Censorship in the Department of National Defence; I think that was the indication. Not only has there not been the slightest bar put in the way of the release of this information, but, in the reverse, wre anticipated that the Canadian people would like to have it and we were most anxious that it should be released. As I have said, a week before the operation we began to lay the grounds so that we might have an opportunity

to make that announcement. I only wish it could be made publicly and officially now. I should have liked it if the Department of National Defence could have had the opportunity of doing it from Ottawa. But there is the situation. I should add this that I feel that if in any way the security of even one individual soldier in the Canadian forces is involved in the withholding of this information, then that is paramount to any consideration of the public getting it an hour or two earlier, or from one source or another. I have to be content with that.

I only hope that the information will come in some way. What I do hope above all is that it does not come irregularly, that is to say, that it does not come from some place when it has not been authorized by the commander in chief. I always fear that possibility when information is withheld so long. However, that is the situation. I have to believe that those who are in charge understand the reasons for the action which has been taken and the attitude which they have had to assume, and that the information will come as soon as possible.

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NAT

Richard Burpee Hanson

National Government

Mr. HANSON (York-Sunbury):

May I ask this question? Is this the position, that the department has information as to the numbers and units involved and as to the commander in chief, but that it is not permitted to divulge the information as yet?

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LIB

James Layton Ralston (Minister of National Defence)

Liberal

Mr. RALSTON:

That is the exact position at the present time. We have had that information, I should say, for more than four weeks.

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NAT

Richard Burpee Hanson

National Government

Mr. HANSON (York-Sunbury):

Is there any information with respect to Canadian casualties?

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LIB

James Layton Ralston (Minister of National Defence)

Liberal

Mr. RALSTON:

The only information that has been given is what is in the press reports- casualties slight.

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NAT

Richard Burpee Hanson

National Government

Mr. HANSON (York-Sunbury):

That, I suppose, is subject to the same limitations. The information with respect to casualties will be given through the same channels. Will there be details with respect to them?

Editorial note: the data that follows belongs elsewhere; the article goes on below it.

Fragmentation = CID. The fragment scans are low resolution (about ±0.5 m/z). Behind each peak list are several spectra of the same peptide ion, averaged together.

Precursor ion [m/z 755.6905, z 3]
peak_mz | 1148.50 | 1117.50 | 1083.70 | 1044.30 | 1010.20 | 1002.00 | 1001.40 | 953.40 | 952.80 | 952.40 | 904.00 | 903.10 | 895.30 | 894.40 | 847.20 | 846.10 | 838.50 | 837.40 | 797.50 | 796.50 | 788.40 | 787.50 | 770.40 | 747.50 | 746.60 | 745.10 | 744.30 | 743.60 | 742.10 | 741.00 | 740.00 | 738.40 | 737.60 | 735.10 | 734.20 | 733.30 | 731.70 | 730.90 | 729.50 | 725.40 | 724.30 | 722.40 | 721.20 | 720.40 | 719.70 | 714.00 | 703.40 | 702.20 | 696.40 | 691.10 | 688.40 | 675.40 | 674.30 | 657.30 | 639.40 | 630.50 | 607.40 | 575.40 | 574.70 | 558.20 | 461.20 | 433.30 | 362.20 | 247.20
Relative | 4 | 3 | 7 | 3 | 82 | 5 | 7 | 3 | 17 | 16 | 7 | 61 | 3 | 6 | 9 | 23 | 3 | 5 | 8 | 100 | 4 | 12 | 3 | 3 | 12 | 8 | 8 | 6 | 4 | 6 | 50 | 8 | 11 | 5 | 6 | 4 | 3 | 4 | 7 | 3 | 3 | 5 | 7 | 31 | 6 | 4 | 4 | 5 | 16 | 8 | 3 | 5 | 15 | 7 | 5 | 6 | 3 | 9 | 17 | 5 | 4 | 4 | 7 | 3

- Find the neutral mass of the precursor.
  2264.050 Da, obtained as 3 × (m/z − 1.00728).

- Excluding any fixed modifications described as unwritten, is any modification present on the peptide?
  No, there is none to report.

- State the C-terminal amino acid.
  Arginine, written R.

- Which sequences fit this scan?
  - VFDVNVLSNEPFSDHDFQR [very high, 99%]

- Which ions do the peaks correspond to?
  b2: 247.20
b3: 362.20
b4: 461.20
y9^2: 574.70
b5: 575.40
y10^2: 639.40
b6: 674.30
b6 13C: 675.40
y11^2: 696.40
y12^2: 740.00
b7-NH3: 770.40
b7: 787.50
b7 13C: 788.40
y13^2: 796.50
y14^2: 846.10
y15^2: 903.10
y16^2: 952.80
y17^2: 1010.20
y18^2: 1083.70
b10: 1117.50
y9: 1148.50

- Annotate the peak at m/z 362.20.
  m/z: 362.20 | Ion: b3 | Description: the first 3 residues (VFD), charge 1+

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LIB

James Layton Ralston (Minister of National Defence)

Liberal

Mr. RALSTON:

I endeavoured in a statement given to the press the other morning to indicate the position in respect to casualties. A combined casualty list will not be published for some time; but notification of casualties will be given immediately to the next of kin in the regrettable and unfortunate cases in which there are casualties. The next of kin will be quite free to tell the local newspapers about it, and any reference which is desired may be made in the newspapers. The thing

Jackson Building

that is objected to, and the thing with regard to which a definite arrangement has been made and an understanding given, at the express request of those who are in charge, particularly the British, is that for a considerable period compiled lists of casualties will not be published. People may gather together the local lists, but we will not publish a compiled list for some considerable time. One exception to that is that in the case of the missing; it is not desired that even the names of the missing be published by the next of kin, for the reason that was given at the time of Dieppe namely, that it may be possible that the man reported missing is still at large, and if his name is published it might give some lead which would accelerate action to apprehend him.

In answer to the direct question of the hon. member for York-Sunbury, I was going to say that our position in the Department of National Defence at the present time is that by express advice to us the names of the commanders and the formations and the numbers are not to be the subject of reference, but that these facts will be released at allied headquarters in North Africa when security permits.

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SC

John Horne Blackmore

Social Credit

Mr. BLACKMORE:

It seems to me that one matter we ought all to keep in mind is that evidently the whole attack on Sicily has been executed with superb success. I gather from the bulletins this morning that our troops are at least twice as far as they expected to be at this time. Whatever the devices were which were considered necessary by the men in authority to obtain that laudable object, they certainly have been successful, and I believe that until we hear all the details it will be well for us here to contain ourselves in patience.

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ARRANGEMENTS FOR DELIVERY OF PARCELS AND LETTERS TO TROOPS IN SICILY


On the orders of the day:


July 15, 1943